27 May 2012

Ethiopia: Bidders Justify Low Bids At Latest Privatisation Tender

There was low turnout at the Privatisation & Public Enterprises Supervising Agency (PPESA) on Monday, May 21, 2012, when less than stellar offers were opened for only half of the six enterprises put on the auction block 17 days earlier.

Although an aggregate offer of around 49.1 million Br was made for the Commercial Printing Enterprise, Caustic Soda SC, and warehouses of FAFFA Food SC, each only managed to draw lone offers, which were either much less or barely above the asking price set by the Agency.

In addition, Batu Construction SC and Hamaressa Edible Oil SC failed to attract offers, whereas bids for the warehouses of the Ethiopian Fibre Products Factory remained unopened due to a stay of execution issued by the Federal High Court.

Four and a half months ago, the PPESA had obtained a total offer of 1.3 billion Br for five of the eight companies that it had put up for sale at that time. The offers were made by MIDROC Ethiopia and its affiliates.

The highest offer of 860 million Br was made for Upper Awash Agro Industry Enterprise. The Agency approved all of MIDROC's offers.

During the current bid opening, the highest offer was 27 million Br made by Suha Plc for the Commercial Printing Enterprise. This was far below the indicative price of 58.7 million Br that the Agency had set for the 64 year-old company.

Established by an Armenian investor with a capital of 12,000 Br and five employees, the printing press currently has an annual turnover of 19 million Br.

Suha, which has a capital of 18 million Br, offered to pay half of the amount now and the rest during a five-year period in equal amounts. Suha is a general trading company, involved in manufacturing, farming, and export, according to one of the three owners, Nesru Awol Juhar. It has an orange farm in Errer Gota 571km from the capital, according to Nesru.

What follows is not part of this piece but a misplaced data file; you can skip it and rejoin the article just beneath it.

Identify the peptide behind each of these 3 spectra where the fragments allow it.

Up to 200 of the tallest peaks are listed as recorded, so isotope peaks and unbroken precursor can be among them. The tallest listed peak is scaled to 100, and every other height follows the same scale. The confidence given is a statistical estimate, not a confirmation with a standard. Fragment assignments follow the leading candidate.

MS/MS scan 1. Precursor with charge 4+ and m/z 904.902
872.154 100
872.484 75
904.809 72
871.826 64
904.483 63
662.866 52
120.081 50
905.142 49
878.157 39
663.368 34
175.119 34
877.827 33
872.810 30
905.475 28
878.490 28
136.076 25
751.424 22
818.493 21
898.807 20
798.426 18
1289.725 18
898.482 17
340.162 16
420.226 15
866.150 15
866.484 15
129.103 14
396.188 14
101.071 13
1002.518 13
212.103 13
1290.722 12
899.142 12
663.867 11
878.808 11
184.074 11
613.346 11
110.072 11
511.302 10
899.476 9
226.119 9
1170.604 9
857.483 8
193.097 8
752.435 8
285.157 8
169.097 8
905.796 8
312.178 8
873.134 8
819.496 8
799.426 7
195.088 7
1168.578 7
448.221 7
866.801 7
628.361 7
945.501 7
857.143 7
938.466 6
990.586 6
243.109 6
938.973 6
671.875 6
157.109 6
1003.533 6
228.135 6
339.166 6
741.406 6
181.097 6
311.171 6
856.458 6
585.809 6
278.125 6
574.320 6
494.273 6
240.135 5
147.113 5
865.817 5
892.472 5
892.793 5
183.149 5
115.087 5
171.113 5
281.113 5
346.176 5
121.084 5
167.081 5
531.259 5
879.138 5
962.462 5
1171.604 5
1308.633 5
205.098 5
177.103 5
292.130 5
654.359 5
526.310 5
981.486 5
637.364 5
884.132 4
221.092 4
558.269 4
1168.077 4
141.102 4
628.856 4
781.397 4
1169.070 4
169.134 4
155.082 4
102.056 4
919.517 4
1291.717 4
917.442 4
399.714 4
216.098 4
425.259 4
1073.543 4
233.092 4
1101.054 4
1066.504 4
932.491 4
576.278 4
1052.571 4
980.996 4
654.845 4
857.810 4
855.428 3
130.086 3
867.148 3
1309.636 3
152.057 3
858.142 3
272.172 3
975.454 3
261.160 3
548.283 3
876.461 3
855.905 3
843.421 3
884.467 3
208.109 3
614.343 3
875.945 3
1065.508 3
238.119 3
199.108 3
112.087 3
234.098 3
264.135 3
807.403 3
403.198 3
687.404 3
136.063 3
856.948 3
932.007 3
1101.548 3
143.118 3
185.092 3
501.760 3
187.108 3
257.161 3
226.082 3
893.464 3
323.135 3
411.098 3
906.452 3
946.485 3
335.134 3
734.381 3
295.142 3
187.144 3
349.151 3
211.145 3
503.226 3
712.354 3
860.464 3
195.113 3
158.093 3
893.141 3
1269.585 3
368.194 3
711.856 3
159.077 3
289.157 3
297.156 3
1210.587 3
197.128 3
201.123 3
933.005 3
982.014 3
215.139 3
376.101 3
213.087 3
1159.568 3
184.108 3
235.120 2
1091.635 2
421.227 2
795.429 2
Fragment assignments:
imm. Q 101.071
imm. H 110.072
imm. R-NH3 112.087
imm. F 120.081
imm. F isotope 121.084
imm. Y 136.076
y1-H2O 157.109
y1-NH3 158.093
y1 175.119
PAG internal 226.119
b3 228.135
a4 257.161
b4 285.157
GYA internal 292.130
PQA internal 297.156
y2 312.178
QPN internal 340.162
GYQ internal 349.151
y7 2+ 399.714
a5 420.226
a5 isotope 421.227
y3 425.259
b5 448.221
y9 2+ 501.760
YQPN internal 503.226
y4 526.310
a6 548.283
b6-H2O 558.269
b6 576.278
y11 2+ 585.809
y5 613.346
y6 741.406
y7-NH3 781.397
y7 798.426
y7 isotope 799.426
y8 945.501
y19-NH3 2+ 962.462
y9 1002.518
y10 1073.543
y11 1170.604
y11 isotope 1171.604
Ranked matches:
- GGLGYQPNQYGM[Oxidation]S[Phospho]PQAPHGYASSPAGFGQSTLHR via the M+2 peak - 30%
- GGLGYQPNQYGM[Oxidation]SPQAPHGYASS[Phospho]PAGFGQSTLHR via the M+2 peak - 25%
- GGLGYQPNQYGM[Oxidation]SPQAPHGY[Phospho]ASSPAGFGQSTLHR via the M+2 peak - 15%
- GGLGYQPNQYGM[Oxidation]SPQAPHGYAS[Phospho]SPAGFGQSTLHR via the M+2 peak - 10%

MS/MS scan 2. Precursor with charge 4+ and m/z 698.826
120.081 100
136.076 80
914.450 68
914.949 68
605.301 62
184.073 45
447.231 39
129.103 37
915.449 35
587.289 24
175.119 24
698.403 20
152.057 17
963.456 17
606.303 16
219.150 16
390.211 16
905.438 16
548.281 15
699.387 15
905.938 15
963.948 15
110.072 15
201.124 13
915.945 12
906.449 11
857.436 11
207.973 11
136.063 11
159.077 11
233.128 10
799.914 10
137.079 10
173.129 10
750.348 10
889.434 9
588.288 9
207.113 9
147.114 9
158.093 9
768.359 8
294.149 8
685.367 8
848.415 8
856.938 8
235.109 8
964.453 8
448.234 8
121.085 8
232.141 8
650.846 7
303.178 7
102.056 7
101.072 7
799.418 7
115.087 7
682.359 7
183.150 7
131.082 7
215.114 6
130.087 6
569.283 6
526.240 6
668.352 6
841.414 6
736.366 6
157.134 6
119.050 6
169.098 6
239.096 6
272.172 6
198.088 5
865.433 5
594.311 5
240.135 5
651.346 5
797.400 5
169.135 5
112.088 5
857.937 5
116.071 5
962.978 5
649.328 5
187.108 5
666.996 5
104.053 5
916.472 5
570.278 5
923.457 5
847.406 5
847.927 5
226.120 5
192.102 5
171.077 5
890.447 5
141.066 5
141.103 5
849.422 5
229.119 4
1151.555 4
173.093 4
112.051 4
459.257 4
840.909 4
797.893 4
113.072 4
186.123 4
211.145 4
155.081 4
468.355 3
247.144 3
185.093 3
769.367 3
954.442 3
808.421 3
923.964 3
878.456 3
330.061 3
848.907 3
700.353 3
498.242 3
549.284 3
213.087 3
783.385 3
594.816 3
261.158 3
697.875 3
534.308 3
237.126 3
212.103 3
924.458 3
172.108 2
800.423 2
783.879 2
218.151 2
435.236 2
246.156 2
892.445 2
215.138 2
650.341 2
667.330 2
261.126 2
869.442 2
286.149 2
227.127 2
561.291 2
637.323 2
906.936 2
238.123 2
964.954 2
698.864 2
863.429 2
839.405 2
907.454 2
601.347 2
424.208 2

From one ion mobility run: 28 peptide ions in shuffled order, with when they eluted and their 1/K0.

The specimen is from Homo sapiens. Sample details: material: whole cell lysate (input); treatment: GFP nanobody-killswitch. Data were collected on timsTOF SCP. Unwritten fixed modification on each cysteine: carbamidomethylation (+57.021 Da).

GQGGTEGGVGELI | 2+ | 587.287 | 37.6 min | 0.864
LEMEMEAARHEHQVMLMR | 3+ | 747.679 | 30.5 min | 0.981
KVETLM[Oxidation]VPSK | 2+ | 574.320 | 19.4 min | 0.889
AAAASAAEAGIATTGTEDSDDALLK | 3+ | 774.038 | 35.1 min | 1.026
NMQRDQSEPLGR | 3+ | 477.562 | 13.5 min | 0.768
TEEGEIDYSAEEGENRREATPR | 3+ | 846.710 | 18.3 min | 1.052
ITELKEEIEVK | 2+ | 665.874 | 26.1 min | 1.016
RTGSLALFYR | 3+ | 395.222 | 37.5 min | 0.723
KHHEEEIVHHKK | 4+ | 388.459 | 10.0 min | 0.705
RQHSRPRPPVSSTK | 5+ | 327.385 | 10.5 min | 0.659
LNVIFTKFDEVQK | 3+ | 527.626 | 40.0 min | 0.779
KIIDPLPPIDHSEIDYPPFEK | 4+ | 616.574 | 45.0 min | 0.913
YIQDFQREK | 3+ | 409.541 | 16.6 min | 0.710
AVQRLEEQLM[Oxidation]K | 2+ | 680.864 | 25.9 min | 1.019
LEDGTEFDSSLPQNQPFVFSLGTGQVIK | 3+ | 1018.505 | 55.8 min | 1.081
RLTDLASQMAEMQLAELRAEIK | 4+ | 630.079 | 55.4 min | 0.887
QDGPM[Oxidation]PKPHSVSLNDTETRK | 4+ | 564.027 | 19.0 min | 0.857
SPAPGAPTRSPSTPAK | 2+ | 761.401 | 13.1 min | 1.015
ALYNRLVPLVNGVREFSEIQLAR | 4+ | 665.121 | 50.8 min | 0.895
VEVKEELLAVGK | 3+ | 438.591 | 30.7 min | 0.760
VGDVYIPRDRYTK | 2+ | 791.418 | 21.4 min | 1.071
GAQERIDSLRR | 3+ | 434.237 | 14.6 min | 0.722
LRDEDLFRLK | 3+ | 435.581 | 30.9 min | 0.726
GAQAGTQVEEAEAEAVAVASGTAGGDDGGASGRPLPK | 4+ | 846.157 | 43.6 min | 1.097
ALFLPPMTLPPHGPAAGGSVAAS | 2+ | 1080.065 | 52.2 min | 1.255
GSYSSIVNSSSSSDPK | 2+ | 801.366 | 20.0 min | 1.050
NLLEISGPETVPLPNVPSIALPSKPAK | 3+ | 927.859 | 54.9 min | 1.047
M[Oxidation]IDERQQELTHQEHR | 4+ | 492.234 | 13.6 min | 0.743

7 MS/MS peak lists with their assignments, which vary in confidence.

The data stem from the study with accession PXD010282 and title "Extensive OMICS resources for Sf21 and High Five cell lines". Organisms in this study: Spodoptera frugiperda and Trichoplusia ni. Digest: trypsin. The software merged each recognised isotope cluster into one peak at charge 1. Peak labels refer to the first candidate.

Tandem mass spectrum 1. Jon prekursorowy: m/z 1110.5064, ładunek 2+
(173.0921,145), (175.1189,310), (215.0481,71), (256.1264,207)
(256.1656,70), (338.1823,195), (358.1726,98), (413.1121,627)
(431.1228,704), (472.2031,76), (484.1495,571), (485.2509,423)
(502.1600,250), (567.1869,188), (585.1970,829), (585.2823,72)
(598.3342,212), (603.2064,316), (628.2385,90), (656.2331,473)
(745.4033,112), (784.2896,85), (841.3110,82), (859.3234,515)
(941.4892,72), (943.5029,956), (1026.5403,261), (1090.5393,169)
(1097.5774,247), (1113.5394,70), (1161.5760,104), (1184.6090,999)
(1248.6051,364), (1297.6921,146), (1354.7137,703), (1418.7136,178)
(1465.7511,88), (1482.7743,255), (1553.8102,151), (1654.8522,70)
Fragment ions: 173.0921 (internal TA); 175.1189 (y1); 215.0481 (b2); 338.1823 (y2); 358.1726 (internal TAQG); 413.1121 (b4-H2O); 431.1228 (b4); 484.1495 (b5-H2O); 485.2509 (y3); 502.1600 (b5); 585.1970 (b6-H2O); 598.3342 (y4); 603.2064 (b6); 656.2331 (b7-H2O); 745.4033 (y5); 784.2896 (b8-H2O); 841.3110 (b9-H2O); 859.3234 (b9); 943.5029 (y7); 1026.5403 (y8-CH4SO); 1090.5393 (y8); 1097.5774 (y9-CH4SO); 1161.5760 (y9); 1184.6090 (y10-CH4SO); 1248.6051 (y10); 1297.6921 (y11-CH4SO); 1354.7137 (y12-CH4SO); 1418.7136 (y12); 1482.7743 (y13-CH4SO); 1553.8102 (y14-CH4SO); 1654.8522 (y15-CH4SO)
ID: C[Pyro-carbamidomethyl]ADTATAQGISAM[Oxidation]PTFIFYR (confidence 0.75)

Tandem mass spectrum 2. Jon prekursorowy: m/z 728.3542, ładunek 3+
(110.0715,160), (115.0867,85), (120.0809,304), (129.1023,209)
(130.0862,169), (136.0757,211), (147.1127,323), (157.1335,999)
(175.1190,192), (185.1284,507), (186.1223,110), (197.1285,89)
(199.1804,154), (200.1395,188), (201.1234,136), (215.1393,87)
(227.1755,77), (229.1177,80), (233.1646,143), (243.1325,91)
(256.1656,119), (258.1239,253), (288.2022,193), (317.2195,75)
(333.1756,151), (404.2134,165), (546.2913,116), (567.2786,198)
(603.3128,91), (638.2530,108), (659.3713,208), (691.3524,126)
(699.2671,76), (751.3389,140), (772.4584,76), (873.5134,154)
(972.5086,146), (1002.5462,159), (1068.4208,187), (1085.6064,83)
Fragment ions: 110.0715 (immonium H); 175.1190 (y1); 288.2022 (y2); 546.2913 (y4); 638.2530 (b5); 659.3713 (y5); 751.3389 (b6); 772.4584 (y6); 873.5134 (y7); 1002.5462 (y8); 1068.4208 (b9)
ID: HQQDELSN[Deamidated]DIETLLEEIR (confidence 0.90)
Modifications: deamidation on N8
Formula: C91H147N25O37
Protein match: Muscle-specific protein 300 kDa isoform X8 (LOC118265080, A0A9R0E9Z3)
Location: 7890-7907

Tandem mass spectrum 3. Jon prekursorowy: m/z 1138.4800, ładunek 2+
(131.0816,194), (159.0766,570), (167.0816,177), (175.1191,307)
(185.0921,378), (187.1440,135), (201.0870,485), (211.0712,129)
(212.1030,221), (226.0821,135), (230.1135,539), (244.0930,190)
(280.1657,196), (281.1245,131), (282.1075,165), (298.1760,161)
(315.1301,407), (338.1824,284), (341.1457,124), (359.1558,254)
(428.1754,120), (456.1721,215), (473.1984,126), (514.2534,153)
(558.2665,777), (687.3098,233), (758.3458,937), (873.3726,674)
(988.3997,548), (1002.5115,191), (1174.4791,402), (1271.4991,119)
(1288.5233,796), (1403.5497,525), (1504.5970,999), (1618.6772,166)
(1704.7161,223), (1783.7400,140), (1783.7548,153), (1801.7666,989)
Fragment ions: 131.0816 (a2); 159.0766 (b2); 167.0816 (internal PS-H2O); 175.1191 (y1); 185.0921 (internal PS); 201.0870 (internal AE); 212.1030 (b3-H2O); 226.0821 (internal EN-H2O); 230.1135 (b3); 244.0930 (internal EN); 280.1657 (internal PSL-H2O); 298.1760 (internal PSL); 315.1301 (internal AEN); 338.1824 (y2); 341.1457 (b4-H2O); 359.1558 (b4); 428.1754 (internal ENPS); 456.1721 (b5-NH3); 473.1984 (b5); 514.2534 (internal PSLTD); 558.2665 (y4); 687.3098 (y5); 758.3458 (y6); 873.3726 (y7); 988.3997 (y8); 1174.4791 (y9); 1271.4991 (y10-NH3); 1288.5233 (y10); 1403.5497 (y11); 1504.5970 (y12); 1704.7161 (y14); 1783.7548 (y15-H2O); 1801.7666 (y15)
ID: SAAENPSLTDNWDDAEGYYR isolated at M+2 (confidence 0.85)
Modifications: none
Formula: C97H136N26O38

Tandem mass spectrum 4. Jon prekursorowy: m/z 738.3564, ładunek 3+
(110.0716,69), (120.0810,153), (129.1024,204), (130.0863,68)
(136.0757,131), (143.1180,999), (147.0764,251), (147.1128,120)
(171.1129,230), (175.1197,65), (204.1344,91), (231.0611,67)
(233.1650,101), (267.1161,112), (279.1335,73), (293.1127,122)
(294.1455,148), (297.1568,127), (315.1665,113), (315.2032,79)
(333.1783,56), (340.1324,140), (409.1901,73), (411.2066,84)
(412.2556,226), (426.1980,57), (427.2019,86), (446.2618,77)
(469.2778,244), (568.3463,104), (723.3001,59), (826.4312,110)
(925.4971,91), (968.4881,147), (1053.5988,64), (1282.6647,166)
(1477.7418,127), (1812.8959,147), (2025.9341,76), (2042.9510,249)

Suha's offer was below the indicative price because the company had attracted no bidders the last time it was offered for sale in 2010, Nesru said. The printing business was not currently profitable, he also said.

The second highest offer, amounting to 14.8 million Br, was made by MCC Imports Plc for Caustic Soda SC.

Caustic Soda SC was established in 1994/95 and is the only caustic soda manufacturer in Ethiopia. The company is located in Zeway, 160km from Addis Abeba.

It added quicklime to its product line in 2002/03, and is also manufacturing magnesium oxide. It currently has 231 employees, according to Eneyesh Gebre, commercial manager.

Caustic soda is one of the chemicals that MCC imports, which it now hopes to manufacture locally, according to Vinay Aiappa, general manager of the Company.

MCC, founded by four individuals in 2010 with a capital of 100,000 Br, imports chemical supplies for the soap and paint industries.

"We plan to import machinery and other technology from abroad in order to increase the company's production capacity and meet the demand from our customers through locally produced caustic soda," Aiappa said, speaking of the possibility of buying the company.

The only individual person to submit an offer at the bid opening was Ethiopian-born Canadian, Nejib Abba Biya, who is engaged in the mining and hospitality industries locally. He currently serves as the senior vice president of business development for Ethiopia at Allana Potash Corporation, which has four potash concessions in Ethiopia's Danakil depression, totalling 160sqkm, with an estimated 596 million tonnes of mineral concessions, according to the company's website.

Nejib is a shareholder and one of the promoters of this company. He is also involved in Avion Gold Corporation, which is exploring for gold in Ethiopia on 5,700sqkm of land.

He made on offer of 414,100 dollars (7.2 million Br) for the warehouses of FAFFA Food through his local representatives. This barely surpassed the indicative price of the agency, which was about seven million Br.